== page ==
Saturday, August 29, 2009
Sarah Boseley has written a Guardian article about a Compass report "A bitter pill to swallow". The subtitle of the report is "Drugs for people, not just for profit".
The report tends to blame the neo-liberal market economics of Thatcher and Reagan for "why the drug companies are getting away with it". There are political changes that could be made, such as that all phase 3 trials be carried out independent from the industry. As the report says, this could be funded through an industry levy as initially put forward by John Abraham and Helen Lawton Smith in their book Regulation of the Pharmaceutical Industry. Doctors' education needs to be through public funding rather than relying on the pharmaceutical industry.
However, things won't really change until it's recognised how much doctors are merely agents of the pharmaceutical industry, rather than independent practitioners in the interests of patients.
Wednesday, August 26, 2009
Nice to have an oldfashioned radical like Rob Poole wading into the debate about postpsychiatry (see the e-letter from Robert Higgo and him in response to Pat Bracken and Phil Thomas's article in Psychiatric Bulletin - see also my previous post). And congratulations on his appointment as professor of psychiatry at Glyndwr University, Wrexham, which is a university that's obviously going somewhere.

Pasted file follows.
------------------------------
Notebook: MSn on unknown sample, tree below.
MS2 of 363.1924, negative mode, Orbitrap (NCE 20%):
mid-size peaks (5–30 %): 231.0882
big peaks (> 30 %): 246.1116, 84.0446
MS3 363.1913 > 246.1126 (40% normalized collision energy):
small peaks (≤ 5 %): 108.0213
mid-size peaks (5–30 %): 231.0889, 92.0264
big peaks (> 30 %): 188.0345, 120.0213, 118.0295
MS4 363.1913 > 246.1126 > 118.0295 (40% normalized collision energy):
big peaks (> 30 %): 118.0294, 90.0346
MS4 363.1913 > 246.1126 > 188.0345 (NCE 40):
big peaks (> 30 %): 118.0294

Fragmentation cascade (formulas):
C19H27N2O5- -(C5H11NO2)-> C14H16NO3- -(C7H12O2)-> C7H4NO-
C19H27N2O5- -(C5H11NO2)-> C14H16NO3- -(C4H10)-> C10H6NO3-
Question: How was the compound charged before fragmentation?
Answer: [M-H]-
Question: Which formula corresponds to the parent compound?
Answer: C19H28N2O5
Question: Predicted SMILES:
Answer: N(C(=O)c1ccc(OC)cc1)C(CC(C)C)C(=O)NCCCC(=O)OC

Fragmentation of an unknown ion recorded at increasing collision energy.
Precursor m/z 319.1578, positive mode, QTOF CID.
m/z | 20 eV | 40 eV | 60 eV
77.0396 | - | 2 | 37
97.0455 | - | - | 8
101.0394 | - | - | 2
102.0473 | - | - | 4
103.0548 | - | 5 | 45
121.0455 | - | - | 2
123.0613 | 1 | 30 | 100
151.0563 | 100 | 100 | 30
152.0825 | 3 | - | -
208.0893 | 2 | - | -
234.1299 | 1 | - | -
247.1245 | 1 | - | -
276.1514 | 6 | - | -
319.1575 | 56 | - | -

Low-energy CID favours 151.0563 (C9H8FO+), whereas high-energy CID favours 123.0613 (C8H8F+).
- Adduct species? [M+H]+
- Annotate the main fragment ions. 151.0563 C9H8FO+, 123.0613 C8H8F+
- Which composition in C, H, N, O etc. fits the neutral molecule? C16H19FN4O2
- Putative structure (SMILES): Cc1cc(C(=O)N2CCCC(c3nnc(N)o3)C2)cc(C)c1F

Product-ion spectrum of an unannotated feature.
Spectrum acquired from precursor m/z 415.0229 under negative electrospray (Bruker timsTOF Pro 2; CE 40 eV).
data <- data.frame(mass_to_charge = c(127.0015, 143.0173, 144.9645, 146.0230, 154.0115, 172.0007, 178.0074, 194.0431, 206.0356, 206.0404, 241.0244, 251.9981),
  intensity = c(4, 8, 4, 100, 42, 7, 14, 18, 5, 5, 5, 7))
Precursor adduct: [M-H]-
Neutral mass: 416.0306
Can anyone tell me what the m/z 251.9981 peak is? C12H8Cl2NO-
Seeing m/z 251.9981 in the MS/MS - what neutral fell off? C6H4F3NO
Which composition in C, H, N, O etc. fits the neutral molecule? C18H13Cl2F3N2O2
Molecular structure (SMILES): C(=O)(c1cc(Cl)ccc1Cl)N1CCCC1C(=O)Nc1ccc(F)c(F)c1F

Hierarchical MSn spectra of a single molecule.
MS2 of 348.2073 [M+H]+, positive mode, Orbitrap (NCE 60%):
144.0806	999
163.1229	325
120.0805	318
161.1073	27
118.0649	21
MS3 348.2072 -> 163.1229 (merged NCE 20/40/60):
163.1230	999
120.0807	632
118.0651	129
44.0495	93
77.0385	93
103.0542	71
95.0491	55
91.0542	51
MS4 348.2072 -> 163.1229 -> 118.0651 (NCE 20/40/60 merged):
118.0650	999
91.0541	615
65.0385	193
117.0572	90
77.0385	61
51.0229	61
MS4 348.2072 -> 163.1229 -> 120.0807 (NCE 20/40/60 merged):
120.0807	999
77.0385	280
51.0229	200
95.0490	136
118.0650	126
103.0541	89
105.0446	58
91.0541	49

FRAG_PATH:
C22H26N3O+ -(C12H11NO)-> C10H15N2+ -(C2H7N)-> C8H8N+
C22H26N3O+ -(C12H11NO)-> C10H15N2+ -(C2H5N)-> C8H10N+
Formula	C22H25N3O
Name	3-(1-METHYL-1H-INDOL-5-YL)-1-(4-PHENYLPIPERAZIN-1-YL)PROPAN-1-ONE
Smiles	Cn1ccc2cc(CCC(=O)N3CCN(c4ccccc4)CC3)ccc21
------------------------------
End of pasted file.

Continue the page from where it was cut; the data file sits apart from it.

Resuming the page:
I think what Rob and Robert are saying is that their books, Clinical skills in psychiatric treatment and Psychiatric interviewing and assessment are better than Pat and Phil's Postpsychiatry, but there's no need surely to be quite so rude about Pat and Phil's book. I will look at Rob and Robert's books and I'm sure there's something good in them, although I doubt whether they have the same "attitude of provisional scepticism" as Pat and Phil. Still, it's important to recognise the psychosocial emphasis of psychiatrists like Rob and Robert - they at least emphasise the link between mental health problems and poverty.
Let's try and elucidate the similarities and differences amongst psychiatrists that can look beyond a narrow biomedical model rather than get into a slanging match about postmodernism.
Monday, August 24, 2009
Following the last Critical Psychiatry Network conference held in Norwich (conference website) there has been talk about setting up an International Critical Mental Health Movement. This is not an initiative of the Critical Psychiatry Network, which is a group of psychiatrists, mostly from the UK. It is important that the International Movement is widely based and inclusive.
Please post your comments. Expressions of interest and ideas about how to develop the movement would be welcome. It is envisaged that the International Movement would be open both to individuals and groups, so comments on behalf of organisations will be particularly welcome.
Please circulate interested people and organisations about this posting, so that they can also add their comments.